"It does seem as if there have been important alterations in the relation between life and literature—between life and the world of culture generally—and this is as much due to changes in the character of life as to changes in the character of culture."

Friday, February 24, 2012

Called, but Not Crafted

It never stops grieving me how many Apostolics feel called to the writing ministry, yet so few better their craft by taking workshops once they're out of college. Yes, of course it costs money and time, but most of us take vacations and most of us spend our money on something. Why not our calling? Could we stand to miss a camp or General Conference so that our innate talent can be better-directed by knowledgeable mentors? Are we afraid to be challenged to change ourselves (and our writing methods) so that more can be reached?

The fun of February is in seeing all the Summer Writing Workshops offering their wares. If you want to improve  your craft, then the University of Iowa's Summer Writing Festival offers both week-long & weekend classes, while the Washington University Summer Writer's Institute offers an intensive 8 day workshop worth examining.  For a more general experience in April, check out the Festival of Faith and Writing!

They all exist so that you can be a more effective communicator Christian. Dare to take the challenge?

Wednesday, February 22, 2012

Big Picture MFA the Franzen Way

Jonathan Franzen offers up a big picture MFA in Creative Writing via a press conference at the world-famous Hay Festival in  Great Britain. Lots of good stuff, like:

A big problem for the novel is that the world doesn’t stop, it’s moving so fast and here you are slowly struggling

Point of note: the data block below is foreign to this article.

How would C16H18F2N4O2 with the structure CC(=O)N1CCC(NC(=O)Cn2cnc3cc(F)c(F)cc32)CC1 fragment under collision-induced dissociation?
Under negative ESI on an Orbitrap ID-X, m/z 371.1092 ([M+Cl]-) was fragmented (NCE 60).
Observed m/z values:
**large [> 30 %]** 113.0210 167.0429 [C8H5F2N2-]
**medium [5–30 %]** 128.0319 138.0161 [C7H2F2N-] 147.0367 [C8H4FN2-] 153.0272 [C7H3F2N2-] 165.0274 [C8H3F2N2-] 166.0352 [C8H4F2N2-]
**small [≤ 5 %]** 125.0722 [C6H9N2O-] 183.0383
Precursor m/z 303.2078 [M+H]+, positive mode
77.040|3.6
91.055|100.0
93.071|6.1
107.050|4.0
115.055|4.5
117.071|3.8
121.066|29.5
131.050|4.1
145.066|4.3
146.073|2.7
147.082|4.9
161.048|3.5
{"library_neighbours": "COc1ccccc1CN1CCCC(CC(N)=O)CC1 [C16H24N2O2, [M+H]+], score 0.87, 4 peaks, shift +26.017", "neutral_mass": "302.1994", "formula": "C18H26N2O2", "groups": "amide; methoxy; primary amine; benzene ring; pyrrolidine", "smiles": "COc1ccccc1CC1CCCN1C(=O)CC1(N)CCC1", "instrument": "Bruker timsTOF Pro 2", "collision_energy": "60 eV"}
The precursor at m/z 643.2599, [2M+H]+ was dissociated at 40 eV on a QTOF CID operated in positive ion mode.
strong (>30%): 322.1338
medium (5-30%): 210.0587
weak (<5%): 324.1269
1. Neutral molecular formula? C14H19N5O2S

. You have to be aware of that, keep it in mind and think about how to write a book that will not already be out of date at the time it’s published. You have to have a lot of patience, you have to have faith that it will matter when you’re finally done with it. If you are writing a novel, that can be a faith in God but it can also exercise the same faith muscles without having a religion attached.

As a practical matter, I think it’s very important not to have an internet connection when you’re working. You have to turn down the noise. The thing about the media is that they say the same thing thousands of times a day. You can cut out 99.9 per cent of that and still get what you need. Because what the culture is telling you is important isn’t necessarily what’s really important. The novel’s job nowadays is to listen carefully, cut the noises down and pay attention when the culture is not paying attention.

The most inspiring thing anyone ever said to me about writing was Don DeLillo, and it was simply: ‘The writer leads, he doesn't follow.’

Thursday, February 9, 2012

Food for Thought: Live to Write, Write to Live

“I shall live badly if I do not write, and I shall write badly if I do not live.” -Francoise Sagan

Friday, February 3, 2012

Food for Thought: Saved By Mistakes

"Sometimes all that saves me is being willing to make mistakes. There are projects that strike me as so beautiful, important, complicated, or just plain big, that they convince me of my own inadequacy. This awful state of reverence leads to paralyzing brain freeze. At times like that the only way out is for me to decide, ‘. . .  I can’t do it right, so I’ll do it wrong. I can’t do it well, but I can do it badly.’ Sometimes, with luck, while I’m sweating to do it wrong, I stumble on a right way.” -Katherine Dunn, author of Geek Love